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HistoryVersailles through the centuries

Louis Le Vau



Chief Architect to the King (1612-1670)

The first great architect of the Versailles of Louis XIV, Le Vau built the grand apartments of the king and queen as well as the stone façade of the Château facing the garden, known as the “Le Vau Envelope” or “1668 Envelope”.

Versailles was certainly the last major achievement of this great architect of the middle of the 17th century. After the Grand Divertissement of 1668, Louis XIV entrusted Le Vau, Chief Architect to the King since 1654, with the extension of the brick and stone palace of his father Louis XIII. Around the courtyard he built in the same style the symmetrical wings, the Stables and Grand Commun buildings, but chose stone to envelop the primitive château on the garden side. This is the famous “Envelope”. Abandoning the French tradition of slate roofs overlooking the courtyard, Le Vau adopted the Italian style of an invisible roof hidden by a balustrade adorned with trophies and ‘flaming urns’. This style was adopted and extended to the wings by his successor Hardouin-Mansart.

In Versailles, Le Vau also built the first Orangerie and the Menagerie in the park. He began the construction of the Ambassadors staircase − the fabulous ceremonial staircase of the king’s grand apartment − and the decors of the royal apartments. These projects were completed by François d’Orbay (1634-1697), the principal collaborator and brief successor of Le Vau before the arrival of Hardouin-Mansart in 1675.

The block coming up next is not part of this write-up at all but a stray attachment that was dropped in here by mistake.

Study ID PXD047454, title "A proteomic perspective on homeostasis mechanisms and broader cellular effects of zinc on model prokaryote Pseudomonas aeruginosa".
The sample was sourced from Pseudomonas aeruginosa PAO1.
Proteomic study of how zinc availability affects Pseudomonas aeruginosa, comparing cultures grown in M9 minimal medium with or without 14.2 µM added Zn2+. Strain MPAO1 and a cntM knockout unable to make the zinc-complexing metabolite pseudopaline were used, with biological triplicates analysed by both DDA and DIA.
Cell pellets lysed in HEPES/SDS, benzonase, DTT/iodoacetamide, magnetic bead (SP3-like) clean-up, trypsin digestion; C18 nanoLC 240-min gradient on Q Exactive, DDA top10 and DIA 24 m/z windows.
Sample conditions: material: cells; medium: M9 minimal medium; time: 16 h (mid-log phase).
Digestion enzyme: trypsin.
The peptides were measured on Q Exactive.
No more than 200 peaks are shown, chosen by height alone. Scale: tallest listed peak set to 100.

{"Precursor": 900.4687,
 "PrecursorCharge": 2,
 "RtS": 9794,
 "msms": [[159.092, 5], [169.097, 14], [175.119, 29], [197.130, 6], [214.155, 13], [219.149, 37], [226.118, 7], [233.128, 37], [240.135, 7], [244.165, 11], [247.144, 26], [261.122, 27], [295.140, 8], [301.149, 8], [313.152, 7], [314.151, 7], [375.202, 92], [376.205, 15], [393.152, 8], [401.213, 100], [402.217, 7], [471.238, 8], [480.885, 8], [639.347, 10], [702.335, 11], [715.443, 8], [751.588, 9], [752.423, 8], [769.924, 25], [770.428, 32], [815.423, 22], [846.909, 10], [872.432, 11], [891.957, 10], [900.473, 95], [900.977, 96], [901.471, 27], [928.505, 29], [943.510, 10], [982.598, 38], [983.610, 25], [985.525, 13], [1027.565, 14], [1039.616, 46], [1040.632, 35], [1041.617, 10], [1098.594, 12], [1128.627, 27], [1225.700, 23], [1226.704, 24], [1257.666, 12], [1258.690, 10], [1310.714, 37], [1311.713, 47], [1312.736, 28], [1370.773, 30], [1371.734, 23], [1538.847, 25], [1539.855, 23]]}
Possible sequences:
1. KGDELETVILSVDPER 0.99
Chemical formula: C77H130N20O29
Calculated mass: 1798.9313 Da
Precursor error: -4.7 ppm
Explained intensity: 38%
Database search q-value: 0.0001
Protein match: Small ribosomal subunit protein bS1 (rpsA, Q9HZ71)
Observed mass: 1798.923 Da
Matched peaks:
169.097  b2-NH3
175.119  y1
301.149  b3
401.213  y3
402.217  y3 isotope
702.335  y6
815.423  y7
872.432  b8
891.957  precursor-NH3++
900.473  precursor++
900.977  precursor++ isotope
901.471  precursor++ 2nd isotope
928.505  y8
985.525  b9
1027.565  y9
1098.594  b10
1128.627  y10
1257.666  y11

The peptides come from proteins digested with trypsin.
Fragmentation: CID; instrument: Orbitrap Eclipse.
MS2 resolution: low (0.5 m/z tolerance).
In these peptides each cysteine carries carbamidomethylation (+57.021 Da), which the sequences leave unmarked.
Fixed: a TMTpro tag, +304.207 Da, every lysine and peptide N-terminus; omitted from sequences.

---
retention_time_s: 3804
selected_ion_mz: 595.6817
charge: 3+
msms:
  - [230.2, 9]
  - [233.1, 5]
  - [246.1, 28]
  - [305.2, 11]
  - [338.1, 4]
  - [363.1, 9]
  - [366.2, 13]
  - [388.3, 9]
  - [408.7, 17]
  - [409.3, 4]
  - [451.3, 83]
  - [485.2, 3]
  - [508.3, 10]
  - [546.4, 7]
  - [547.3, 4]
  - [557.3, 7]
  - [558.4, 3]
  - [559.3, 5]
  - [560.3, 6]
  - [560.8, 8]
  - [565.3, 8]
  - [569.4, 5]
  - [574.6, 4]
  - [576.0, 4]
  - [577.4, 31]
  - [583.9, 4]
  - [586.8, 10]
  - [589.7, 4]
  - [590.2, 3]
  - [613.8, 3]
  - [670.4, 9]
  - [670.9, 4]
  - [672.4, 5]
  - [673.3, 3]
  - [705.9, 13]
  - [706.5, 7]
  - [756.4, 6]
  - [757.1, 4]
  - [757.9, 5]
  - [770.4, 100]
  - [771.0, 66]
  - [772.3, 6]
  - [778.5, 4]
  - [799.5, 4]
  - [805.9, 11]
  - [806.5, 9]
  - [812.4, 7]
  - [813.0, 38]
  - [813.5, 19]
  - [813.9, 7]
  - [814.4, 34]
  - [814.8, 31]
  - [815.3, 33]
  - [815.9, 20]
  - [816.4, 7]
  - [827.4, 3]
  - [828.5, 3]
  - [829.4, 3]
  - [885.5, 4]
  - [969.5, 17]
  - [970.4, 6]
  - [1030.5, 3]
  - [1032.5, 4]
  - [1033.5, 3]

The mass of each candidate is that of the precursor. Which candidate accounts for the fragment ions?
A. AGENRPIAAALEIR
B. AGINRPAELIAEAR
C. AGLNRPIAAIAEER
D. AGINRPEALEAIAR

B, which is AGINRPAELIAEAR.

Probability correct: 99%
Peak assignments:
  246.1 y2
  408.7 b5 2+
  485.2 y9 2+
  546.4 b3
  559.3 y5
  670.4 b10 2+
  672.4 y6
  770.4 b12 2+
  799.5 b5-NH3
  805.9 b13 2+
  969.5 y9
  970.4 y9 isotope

A rich and powerful man, Le Vau made his name also by building numerous town houses in Paris for rich parliamentarians (Lambert, Tambonneau, Hesselin) and châteaux. The most famous − and the most expensive − of them was Vaux-le-Vicomte for the financier Nicolas Fouquet. A smaller Versailles before its time, Fouquet brought here − apart from Le Vau − Le Brun, Girardon and Le Nôtre. No private patron before him had ever so well employed the king’s artists.

Before Versailles, Le Vau had worked for Louis XIV in Vincennes (pavilions of the king and queen), in the Louvre and the Tuileries. Facing the Louvre across the Seine, on the orders of cardinal Mazarin, he built the Collège des Quatre Nations (the present Institut de France). Here as in Versailles, the architect adopted a classical aesthetic with baroque details in the decoration and some Italian features characteristic of the architecture of the mid-17th century. He brought this aesthetic approach with him to Versailles.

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